How to use Tv Mode: Shutter Priority
In the most basic sense; Tv mode or Shutter Priority is the mode in which the camera selects the lens aperture to acquire a defined exposure in accordance with a user selected shutter speed.
When to use Tv mode: Shutter priority is a mode I rarely use. Shutter priority is for a user who wants to control the shutter speed, and allow the camera to select the lens aperture for them. This means, if a user wants to have an extended exposure, they can select anywhere from 1/4000th to 30 seconds for their exposure. The camera will in turn, select an aperture to prevent an over or under exposure if the lens is capable of achieving the aperture needed to meet the users selection.
Basics: The camera you purchase have various shutter speeds, more professional cameras have 1/8000th of a second, and the more entry level are typically 1/4000th of a second maximum shutter speeds.
A shutter speed of 1/500 or faster (1/1000, 1/1500, etc.) are excellent for “action stopping” images. When shooting sports, the faster the better, the image is captured with as little movement from both the subject and the photographer.
To hand hold your camera, you will need to remember that a shutter speed of 1/(focal length x crop factor of camera) is necessary. If you have a Canon XSi and a 200mm lens, you will need 1/(200×1.6) = 1/320th of a second minimum to hand hold your camera and take a shot. Anything less, and camera shake will likely become a factor and ruin your photo.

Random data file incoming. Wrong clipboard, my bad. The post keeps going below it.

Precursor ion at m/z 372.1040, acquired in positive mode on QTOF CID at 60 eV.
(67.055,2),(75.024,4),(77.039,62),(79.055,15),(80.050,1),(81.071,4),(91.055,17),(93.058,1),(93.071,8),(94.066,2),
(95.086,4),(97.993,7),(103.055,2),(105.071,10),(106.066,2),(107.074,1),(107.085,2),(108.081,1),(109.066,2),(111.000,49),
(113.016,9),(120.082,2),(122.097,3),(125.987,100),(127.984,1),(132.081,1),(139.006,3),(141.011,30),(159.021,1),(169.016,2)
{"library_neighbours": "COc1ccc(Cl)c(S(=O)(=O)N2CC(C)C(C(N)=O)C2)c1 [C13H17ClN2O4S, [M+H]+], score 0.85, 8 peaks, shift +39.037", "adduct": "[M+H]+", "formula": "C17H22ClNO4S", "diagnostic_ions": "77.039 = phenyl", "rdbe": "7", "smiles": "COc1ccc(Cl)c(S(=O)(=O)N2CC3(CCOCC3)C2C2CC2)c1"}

That is where tripods and monopods come into play, they allow you to use slower shutter speeds and retain image clarity by removing camera vibrations and movement. For any extended exposures, including night shots, a monopod or tripod become a necessity.
Intermediate: This mode is only useful while you are learning the basics of SLR photography. You are better served using manual mode so that you can select both your desired depth of field, and the shutter speed you believe you will need to get your exposure.
In bright day light, you will need to use fast shutter speeds, or for extended exposures you will need to use neutral density filters, which block light. The classic image of a water fall in day light running, often uses a neutral density filter to prevent over exposure yet allow water movement to create the image.